I know I sound stupid talking about this but the new debates breaking out over the astonishing data our various space and earth observatories are pouring in is causing astronomers to grasp at various straws, first 'dark matter' which is mysterious and invisible but keeps the present cosmological system intact and now this: resurrecting the idea of an 'ether'. This ether/or system is a sign the present cosmos is about to break down yet again. Heh.
for National Geographic News
September 8, 2006
Late last month scientists working at NASA's Chandra X-ray Observatory announced that they had found proof of dark matter, the theoretical substance believed to make up more than a quarter of the universe.
But Glenn Starkman, a cosmologist at Case Western Reserve University in Cleveland, Ohio, is hitting back with a blast from the past.
He argues that dark matter might not exist and that the long-discredited substance known as ether is actually what influences gravity in the cosmos.
Over the years, I have joked about how astronomers and physics mavens would bring back all the discredited systems in order to save the Einsteinian Universe. The Big Bang=all matter shooting away from each other forever and forever is dead. But thanks to the rigorous training of many years of schooling as well as common beliefs drummed into everyone's heads, we all have to pretend the universe is easily explained and yes, it is flying apart faster and faster.
Alas, all the data points to a Universe full of great galaxies crashing into each other. All the little eddies of matter which are much smaller than the galactic giants are also being pulled into galaxies. They don't seem to be flying away! Huh? What gives?
Why are distant galaxies assumed to be flying away while all the galaxies 'near' us are falling into each other? This is the riddle of the sphinx and astronomers can't answer her questions without first repositioning themselves. Just as Corpernicus repositioned the earth by viewing it from the sun and Einstein changed ideas about energy and light by pretending to be a light photon, so must we step outside our galaxy and time frame and look at the universe from the outside.
APOD: (please click on this page to see the picture)
Explanation: This very sharp telescopic vista features the last object in the modern version of Charles Messier's catalog of bright clusters and nebulae - Messier 110. A dwarf elliptical galaxy, M110 (aka NGC 205) is actually a bright satellite of the large spiral galaxy Andromeda, making M110 a fellow member of the local group of galaxies. Seen through a foreground of nearby stars, M110 is about 15,000 light-years across. That makes it comparable in size to satellite galaxies of our own Milky Way, the Large and Small Magellanic Clouds. Though elliptical galaxies are normally thought to be lacking in gas and dust to form new stars, M110 is known to contain young stars, and faint dust clouds can easily be seen in this detailed image at about the 7 and 11 o'clock positions relative to the galaxy center.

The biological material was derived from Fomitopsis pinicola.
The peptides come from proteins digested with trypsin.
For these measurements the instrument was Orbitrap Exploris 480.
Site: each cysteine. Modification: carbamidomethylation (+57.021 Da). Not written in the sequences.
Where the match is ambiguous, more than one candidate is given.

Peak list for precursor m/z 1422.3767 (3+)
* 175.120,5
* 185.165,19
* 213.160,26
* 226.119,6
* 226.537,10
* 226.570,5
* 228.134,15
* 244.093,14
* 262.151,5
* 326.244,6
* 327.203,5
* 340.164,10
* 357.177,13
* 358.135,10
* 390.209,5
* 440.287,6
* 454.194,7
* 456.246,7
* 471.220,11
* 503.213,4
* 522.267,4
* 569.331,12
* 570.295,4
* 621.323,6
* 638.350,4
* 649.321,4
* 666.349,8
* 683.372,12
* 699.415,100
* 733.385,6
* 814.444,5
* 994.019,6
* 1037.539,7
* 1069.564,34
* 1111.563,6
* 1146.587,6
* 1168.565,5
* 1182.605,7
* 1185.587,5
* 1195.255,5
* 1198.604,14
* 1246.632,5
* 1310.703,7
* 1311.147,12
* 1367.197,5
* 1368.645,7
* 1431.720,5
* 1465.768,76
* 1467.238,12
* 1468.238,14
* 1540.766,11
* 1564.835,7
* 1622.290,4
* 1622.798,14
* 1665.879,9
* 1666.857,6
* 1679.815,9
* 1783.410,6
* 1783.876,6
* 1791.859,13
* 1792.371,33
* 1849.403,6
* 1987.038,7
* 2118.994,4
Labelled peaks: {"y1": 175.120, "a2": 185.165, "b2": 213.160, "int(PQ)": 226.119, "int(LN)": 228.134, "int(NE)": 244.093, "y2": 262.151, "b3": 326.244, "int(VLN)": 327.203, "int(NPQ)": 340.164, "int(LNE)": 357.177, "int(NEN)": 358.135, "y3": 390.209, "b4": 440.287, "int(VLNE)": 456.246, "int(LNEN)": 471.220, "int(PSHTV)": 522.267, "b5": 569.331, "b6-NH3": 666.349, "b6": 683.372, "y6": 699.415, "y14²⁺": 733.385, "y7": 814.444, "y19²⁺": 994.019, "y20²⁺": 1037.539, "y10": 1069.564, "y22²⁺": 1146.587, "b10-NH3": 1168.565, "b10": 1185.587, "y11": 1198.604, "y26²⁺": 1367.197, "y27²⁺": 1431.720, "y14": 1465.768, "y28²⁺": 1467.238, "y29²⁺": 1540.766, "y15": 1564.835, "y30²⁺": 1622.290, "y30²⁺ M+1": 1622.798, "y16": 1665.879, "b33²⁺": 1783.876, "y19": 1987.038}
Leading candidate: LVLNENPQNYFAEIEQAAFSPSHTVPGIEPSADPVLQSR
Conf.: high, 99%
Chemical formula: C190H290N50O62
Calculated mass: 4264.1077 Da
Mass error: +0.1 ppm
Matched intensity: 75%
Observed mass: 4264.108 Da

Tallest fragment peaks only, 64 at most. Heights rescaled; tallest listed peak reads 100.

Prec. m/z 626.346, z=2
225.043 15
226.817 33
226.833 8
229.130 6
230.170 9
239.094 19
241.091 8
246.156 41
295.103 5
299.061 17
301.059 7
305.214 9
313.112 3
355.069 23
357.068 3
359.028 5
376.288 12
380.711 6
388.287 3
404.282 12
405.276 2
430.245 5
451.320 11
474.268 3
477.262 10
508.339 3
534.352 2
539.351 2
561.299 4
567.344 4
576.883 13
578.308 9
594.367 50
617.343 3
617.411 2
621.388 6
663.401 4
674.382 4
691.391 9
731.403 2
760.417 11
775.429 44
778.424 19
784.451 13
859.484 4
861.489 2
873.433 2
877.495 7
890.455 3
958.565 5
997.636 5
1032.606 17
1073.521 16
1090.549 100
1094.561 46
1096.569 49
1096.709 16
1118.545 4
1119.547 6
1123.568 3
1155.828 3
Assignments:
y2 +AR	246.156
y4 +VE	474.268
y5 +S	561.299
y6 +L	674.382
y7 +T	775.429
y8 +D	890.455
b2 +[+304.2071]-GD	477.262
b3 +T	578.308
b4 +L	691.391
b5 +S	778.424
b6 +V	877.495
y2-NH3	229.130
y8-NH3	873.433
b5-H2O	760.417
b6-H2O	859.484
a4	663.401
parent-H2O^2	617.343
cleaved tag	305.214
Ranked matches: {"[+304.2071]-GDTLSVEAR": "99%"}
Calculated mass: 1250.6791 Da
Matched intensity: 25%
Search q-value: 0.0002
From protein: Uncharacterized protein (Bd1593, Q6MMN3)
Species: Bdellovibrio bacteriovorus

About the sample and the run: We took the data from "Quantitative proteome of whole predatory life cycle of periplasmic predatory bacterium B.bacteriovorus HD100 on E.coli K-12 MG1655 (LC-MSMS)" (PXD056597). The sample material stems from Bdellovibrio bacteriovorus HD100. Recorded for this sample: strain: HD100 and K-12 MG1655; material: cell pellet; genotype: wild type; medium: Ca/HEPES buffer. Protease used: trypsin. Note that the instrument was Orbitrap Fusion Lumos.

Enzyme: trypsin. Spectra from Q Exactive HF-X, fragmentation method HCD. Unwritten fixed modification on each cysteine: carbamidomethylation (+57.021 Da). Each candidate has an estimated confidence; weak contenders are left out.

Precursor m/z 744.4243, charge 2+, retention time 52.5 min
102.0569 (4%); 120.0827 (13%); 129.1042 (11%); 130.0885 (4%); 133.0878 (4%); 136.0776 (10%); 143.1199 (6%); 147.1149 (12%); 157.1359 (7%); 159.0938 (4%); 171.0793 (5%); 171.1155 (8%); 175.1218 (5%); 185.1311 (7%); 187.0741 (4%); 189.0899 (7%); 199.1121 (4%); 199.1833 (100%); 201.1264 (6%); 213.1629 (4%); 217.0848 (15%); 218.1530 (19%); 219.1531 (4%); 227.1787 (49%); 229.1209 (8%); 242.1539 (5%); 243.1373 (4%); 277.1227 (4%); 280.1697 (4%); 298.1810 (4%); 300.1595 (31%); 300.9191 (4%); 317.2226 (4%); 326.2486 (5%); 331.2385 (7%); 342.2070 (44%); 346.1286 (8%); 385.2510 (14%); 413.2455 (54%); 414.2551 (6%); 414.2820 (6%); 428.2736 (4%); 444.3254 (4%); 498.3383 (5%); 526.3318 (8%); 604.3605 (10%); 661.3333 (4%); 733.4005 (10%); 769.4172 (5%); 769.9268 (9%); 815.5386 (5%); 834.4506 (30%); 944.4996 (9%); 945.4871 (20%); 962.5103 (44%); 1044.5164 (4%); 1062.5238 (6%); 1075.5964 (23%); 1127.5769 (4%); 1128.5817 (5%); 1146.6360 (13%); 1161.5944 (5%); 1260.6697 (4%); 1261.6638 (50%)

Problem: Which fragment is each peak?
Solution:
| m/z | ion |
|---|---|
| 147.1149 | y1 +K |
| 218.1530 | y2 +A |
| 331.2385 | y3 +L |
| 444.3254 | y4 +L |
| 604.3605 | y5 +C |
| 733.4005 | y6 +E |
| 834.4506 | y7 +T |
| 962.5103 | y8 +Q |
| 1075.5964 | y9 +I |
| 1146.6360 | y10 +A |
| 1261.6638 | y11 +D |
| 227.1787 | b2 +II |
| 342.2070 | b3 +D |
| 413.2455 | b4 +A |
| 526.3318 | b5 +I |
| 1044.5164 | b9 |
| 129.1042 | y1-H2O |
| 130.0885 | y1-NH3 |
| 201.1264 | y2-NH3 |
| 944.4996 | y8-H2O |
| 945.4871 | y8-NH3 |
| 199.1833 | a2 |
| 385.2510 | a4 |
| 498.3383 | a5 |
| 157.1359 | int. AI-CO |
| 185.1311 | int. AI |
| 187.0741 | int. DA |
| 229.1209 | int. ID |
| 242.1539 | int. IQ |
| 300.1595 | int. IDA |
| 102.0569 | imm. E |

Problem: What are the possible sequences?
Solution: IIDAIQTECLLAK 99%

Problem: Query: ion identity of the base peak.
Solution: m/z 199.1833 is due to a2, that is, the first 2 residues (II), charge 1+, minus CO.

Sooo...this dwarf elliptical galaxy is being pulled into Andromeda. The stars in it are 'old' stars and it probably has a black hole in the middle just like all galaxies of whatever size have black holes. It also has dust clouds which is interesting for such a small galaxy. This means to me that as it journeyed through space before sliding backwards, so to speak, into Andromeda's gravitational pool, it had vacuumed up a fair amount of dirt (what else to call this stuff that is so dense, it makes huge, dark clouds and can serve as star nurseries?). In a few billion years or less, as the dirt clouds in this dwarf galaxy gets compressed by the battle between Andromeda's great black hole complex and the much smaller black hole of the dwarf, eventually, it will light up before merging with the greater galaxy.